Yet another frequency reuse scheme is to allocate three 1.25 MHz carriers to each sector, with each of the carriers being allocated at a different power level within the sector. For example, the highest power carrier in sector 1 would be assigned to sector 2 with a power level approximately 6 db lower than in sector 1, and to sector 3 with a power level approximately 12 db lower. The other carriers are similarly staggered over the sectors. Adjacent cells are designed such that areas of overlap have different frequencies being transmitted with the highest power level, which results in reduced interference in the overlap regions between cells. However, near the center of the cell site, this results in the third, lowest power carrier experiencing average SNR levels several dBs worse than the SNR provided by the two higher-power carriers. Additionally, wireless devices near the center of the cell site are forced to be served on the lowest-power carrier, which degrades the overall sector throughput.
The present invention overcomes the above-identified and other deficiencies of prior frequency reuse schemes by providing high spectral efficiency and reduced interference in areas where cell sites overlap. Specifically, the present invention provides three or more frequencies per cell site, with each sector employing two frequencies, one frequency being transmitted at a higher power and the second frequency being transmitted at a lower power. The higher power frequency in one sector differs from the higher power frequency employed in the other two sectors, and the lower power frequency used in one sector differs from the lower power frequency used in the other two sectors.
Other objects, advantages and novel features of the present invention will become apparent from the following detailed description of the invention when considered in conjunction with the accompanying drawings.
As illustrated in
To reduce interference in areas where cell site boundaries overlap, cell sites are arranged such that the higher power frequencies in the overlap regions are different frequencies. Accordingly, as illustrated in
Assuming a uniform distribution of wireless devices, the present invention provides a frequency reuse scheme that results in the highest sector data capacity compared to prior reuse schemes, while providing data rates higher than those of universal frequency reuse schemes in the areas where cell site coverage areas overlap. Moreover, the present invention supports greater medium access control (MAC) state capacity than N=1×3 reuse, thereby increasing the number of simultaneous users per sector.
In addition to the reduction of interference in the areas where cell site boundaries overlap, the present invention provides a similar interference reduction to the boundary areas between sectors. Using cell site 1 in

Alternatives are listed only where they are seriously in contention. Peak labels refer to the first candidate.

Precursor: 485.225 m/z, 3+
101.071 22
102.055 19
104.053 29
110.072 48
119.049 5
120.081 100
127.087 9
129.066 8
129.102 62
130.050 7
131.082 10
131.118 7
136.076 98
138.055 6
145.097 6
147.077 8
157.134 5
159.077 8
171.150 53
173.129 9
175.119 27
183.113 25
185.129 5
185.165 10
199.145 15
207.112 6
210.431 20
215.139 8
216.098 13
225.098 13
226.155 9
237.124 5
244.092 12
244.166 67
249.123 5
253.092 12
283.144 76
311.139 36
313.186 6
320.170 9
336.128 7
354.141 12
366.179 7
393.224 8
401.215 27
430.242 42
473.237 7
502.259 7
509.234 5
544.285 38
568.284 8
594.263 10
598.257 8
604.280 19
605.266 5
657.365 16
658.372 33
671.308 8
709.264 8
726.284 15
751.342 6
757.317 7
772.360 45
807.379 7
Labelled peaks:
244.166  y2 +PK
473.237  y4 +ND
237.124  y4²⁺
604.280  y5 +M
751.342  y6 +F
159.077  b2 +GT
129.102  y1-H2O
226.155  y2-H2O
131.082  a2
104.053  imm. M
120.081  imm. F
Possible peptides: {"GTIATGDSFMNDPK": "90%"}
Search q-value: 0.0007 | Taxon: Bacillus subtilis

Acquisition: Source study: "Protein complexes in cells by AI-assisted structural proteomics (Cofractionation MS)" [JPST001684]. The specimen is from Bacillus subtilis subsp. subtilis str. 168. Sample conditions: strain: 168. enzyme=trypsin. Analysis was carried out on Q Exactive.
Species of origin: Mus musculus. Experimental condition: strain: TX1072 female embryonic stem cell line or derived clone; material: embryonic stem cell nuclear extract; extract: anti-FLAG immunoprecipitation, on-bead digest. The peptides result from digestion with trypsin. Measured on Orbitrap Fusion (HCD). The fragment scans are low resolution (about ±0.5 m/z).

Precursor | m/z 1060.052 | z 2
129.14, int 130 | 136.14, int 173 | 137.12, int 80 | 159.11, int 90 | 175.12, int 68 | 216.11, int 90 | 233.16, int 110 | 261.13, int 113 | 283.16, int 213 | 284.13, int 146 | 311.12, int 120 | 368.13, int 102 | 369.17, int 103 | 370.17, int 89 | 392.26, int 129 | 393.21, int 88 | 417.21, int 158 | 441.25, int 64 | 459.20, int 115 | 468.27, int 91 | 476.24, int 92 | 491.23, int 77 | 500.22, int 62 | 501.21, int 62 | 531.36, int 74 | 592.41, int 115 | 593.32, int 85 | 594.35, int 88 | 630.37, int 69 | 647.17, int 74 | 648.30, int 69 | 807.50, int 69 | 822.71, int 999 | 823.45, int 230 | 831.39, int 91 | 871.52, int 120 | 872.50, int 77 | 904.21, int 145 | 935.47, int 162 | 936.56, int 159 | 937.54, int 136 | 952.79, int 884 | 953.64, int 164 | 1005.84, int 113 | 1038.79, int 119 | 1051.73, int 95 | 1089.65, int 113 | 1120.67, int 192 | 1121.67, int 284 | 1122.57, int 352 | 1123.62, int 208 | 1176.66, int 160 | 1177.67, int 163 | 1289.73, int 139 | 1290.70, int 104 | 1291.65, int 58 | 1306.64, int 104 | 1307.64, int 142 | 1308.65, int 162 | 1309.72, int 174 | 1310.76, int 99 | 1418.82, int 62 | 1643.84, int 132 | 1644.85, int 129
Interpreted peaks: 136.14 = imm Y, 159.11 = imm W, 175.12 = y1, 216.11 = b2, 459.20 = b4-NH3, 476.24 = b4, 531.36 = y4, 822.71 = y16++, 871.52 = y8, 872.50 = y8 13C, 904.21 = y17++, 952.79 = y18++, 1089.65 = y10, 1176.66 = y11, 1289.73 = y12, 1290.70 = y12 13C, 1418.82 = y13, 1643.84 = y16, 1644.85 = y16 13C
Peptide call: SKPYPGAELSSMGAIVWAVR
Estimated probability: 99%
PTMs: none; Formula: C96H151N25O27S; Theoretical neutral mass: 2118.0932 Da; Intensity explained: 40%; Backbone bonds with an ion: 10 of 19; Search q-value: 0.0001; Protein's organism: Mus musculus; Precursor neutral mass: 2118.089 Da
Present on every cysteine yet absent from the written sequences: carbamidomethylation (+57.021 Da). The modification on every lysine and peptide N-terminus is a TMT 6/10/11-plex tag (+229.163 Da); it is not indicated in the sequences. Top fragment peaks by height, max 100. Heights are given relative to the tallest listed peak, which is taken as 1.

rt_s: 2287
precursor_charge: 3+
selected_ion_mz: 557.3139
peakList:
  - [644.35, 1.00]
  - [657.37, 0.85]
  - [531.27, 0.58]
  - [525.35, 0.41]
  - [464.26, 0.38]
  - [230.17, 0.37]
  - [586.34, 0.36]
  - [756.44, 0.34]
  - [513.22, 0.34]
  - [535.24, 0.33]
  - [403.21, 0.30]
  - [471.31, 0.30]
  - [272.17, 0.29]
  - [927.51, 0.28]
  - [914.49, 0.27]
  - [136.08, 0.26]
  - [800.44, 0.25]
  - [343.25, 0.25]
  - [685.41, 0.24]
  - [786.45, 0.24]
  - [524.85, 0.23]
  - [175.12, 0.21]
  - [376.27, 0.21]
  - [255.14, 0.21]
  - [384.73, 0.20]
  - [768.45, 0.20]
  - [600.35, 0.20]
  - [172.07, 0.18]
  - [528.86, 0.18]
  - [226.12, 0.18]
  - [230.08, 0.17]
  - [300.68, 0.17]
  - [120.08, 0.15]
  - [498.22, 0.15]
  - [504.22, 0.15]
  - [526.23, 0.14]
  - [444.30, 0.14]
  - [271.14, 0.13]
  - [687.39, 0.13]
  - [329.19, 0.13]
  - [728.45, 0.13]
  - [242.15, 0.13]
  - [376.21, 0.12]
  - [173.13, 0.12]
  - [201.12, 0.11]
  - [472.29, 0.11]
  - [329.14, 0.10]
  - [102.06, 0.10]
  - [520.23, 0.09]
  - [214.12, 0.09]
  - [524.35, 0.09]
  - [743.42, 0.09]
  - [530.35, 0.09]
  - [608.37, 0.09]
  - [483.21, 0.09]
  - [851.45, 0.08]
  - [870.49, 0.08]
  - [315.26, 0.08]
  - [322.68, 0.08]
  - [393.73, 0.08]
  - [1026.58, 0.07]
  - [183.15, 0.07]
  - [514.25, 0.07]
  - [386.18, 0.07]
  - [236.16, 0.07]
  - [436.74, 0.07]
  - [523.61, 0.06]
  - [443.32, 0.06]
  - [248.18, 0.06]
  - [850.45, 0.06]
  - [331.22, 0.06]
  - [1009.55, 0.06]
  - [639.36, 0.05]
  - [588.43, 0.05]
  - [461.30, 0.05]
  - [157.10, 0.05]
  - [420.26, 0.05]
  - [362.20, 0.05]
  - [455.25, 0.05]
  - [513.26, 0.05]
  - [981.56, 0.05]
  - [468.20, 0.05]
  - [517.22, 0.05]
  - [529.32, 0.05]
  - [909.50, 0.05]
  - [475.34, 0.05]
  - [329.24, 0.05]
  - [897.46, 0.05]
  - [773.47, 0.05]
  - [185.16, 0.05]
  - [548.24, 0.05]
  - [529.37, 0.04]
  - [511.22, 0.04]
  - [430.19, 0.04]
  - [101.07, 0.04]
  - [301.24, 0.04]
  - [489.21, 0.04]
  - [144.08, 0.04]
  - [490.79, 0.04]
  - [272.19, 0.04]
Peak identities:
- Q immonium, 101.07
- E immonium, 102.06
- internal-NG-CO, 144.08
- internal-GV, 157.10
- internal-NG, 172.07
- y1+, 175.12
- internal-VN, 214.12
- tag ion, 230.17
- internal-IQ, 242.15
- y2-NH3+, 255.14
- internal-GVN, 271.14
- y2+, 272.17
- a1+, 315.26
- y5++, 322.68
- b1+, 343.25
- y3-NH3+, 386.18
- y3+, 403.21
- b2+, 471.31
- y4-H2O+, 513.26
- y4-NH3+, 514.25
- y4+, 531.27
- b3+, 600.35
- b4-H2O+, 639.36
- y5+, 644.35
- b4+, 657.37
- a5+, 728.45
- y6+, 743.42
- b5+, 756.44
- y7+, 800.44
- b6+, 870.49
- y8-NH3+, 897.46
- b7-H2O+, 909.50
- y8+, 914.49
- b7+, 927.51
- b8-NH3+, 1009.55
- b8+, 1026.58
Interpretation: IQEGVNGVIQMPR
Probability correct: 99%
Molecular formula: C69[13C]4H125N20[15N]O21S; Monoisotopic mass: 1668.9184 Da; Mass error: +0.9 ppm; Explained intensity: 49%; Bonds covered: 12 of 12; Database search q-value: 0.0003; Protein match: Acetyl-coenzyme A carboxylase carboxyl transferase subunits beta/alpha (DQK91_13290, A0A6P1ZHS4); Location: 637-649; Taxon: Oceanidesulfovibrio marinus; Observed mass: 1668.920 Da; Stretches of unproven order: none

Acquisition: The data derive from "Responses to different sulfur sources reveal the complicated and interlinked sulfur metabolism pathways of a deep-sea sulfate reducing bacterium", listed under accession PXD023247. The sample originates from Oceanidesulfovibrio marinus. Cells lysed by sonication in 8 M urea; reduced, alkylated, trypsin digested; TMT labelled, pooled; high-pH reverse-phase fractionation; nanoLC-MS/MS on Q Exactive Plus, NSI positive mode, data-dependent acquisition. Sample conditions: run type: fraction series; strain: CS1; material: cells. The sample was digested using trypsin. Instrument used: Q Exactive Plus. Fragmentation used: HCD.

The method described above in connection with
Although exemplary embodiments have been described in connection with three sector cell sites and three allocated frequencies, the present invention is not so limited. For example,
The reuse patterns of the present invention as illustrated in
The present invention is applicable to any type of wireless technology, and in particular is especially useful for technologies for data services with adaptive modulation techniques that employ universal frequency reuse. For example, the present invention can be used in Orthogonal Frequency Division Multiple Access (OFDMA), Code Division Multiple Access (CDMA), or other types of similar systems.
The foregoing disclosure has been set forth merely to illustrate the invention and is not intended to be limiting. Since modifications of the disclosed embodiments incorporating the spirit and substance of the invention may occur to persons skilled in the art, the invention should be construed to include everything within the scope of the appended claims and equivalents thereof.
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|Citing Patent||Filing date||Publication date||Applicant||Title|
|US9509466||Apr 27, 2012||Nov 29, 2016||Hewlett Packard Enterprise Development Lp||Overlapping sub-channels in a network|
|U.S. Classification||455/447, 455/446, 455/448, 455/450, 455/451, 455/449|
|International Classification||H04W16/00, H04W40/00|
|Cooperative Classification||H04W16/00, Y02B60/50|
|Nov 18, 2005||AS||Assignment|
Owner name: NEXTEL COMMUNICATIONS, INC., VIRGINIA
Free format text: ASSIGNMENT OF ASSIGNORS INTEREST;ASSIGNORS:HYSLOP, DOUGLAS A.;STARZEC, MATTHEW;THAKORE, UDIT;REEL/FRAME:017245/0110;SIGNING DATES FROM 20051013 TO 20051018
Owner name: NEXTEL COMMUNICATIONS, INC., VIRGINIA
Free format text: ASSIGNMENT OF ASSIGNORS INTEREST;ASSIGNORS:HYSLOP, DOUGLAS A.;STARZEC, MATTHEW;THAKORE, UDIT;SIGNING DATES FROM 20051013 TO 20051018;REEL/FRAME:017245/0110
|Jan 2, 2014||FPAY||Fee payment|
Year of fee payment: 4